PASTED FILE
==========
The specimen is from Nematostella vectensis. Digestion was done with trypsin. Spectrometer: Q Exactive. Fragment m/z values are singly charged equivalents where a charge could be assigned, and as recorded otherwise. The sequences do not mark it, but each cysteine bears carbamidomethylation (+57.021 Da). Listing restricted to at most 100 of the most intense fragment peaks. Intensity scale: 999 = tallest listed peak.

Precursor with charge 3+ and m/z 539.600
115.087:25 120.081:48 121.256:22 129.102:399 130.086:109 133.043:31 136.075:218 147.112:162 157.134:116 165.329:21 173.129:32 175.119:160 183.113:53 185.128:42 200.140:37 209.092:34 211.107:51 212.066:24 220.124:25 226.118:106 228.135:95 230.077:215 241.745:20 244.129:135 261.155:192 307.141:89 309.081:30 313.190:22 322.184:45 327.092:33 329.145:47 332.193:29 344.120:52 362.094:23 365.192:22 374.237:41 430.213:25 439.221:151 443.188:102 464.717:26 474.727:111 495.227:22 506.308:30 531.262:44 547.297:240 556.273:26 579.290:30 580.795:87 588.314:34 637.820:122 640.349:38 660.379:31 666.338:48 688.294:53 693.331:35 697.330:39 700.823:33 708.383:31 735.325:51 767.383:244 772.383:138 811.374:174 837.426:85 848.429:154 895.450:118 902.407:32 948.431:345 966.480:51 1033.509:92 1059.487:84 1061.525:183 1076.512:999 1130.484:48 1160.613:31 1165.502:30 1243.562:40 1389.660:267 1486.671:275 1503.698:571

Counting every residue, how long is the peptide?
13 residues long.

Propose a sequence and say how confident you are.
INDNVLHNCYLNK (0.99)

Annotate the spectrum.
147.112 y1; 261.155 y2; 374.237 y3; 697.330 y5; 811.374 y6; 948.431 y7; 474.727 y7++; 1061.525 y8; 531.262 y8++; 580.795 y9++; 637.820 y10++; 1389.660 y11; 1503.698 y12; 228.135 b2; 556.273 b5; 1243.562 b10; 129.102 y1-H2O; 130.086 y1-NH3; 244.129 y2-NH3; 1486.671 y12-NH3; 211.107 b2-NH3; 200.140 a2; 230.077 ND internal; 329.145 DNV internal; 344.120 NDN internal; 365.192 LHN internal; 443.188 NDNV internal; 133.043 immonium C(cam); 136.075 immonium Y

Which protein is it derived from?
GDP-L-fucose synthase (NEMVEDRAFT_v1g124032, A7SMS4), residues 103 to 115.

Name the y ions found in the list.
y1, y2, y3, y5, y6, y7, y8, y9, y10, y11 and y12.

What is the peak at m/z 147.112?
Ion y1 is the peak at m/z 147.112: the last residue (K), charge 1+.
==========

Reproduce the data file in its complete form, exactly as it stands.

The specimen is from Nematostella vectensis. Digestion was done with trypsin. Spectrometer: Q Exactive. Fragment m/z values are singly charged equivalents where a charge could be assigned, and as recorded otherwise. The sequences do not mark it, but each cysteine bears carbamidomethylation (+57.021 Da). Listing restricted to at most 100 of the most intense fragment peaks. Intensity scale: 999 = tallest listed peak.

Precursor with charge 3+ and m/z 539.600
115.087:25 120.081:48 121.256:22 129.102:399 130.086:109 133.043:31 136.075:218 147.112:162 157.134:116 165.329:21 173.129:32 175.119:160 183.113:53 185.128:42 200.140:37 209.092:34 211.107:51 212.066:24 220.124:25 226.118:106 228.135:95 230.077:215 241.745:20 244.129:135 261.155:192 307.141:89 309.081:30 313.190:22 322.184:45 327.092:33 329.145:47 332.193:29 344.120:52 362.094:23 365.192:22 374.237:41 430.213:25 439.221:151 443.188:102 464.717:26 474.727:111 495.227:22 506.308:30 531.262:44 547.297:240 556.273:26 579.290:30 580.795:87 588.314:34 637.820:122 640.349:38 660.379:31 666.338:48 688.294:53 693.331:35 697.330:39 700.823:33 708.383:31 735.325:51 767.383:244 772.383:138 811.374:174 837.426:85 848.429:154 895.450:118 902.407:32 948.431:345 966.480:51 1033.509:92 1059.487:84 1061.525:183 1076.512:999 1130.484:48 1160.613:31 1165.502:30 1243.562:40 1389.660:267 1486.671:275 1503.698:571

Counting every residue, how long is the peptide?
13 residues long.

Propose a sequence and say how confident you are.
INDNVLHNCYLNK (0.99)

Annotate the spectrum.
147.112 y1; 261.155 y2; 374.237 y3; 697.330 y5; 811.374 y6; 948.431 y7; 474.727 y7++; 1061.525 y8; 531.262 y8++; 580.795 y9++; 637.820 y10++; 1389.660 y11; 1503.698 y12; 228.135 b2; 556.273 b5; 1243.562 b10; 129.102 y1-H2O; 130.086 y1-NH3; 244.129 y2-NH3; 1486.671 y12-NH3; 211.107 b2-NH3; 200.140 a2; 230.077 ND internal; 329.145 DNV internal; 344.120 NDN internal; 365.192 LHN internal; 443.188 NDNV internal; 133.043 immonium C(cam); 136.075 immonium Y

Which protein is it derived from?
GDP-L-fucose synthase (NEMVEDRAFT_v1g124032, A7SMS4), residues 103 to 115.

Name the y ions found in the list.
y1, y2, y3, y5, y6, y7, y8, y9, y10, y11 and y12.

What is the peak at m/z 147.112?
Ion y1 is the peak at m/z 147.112: the last residue (K), charge 1+.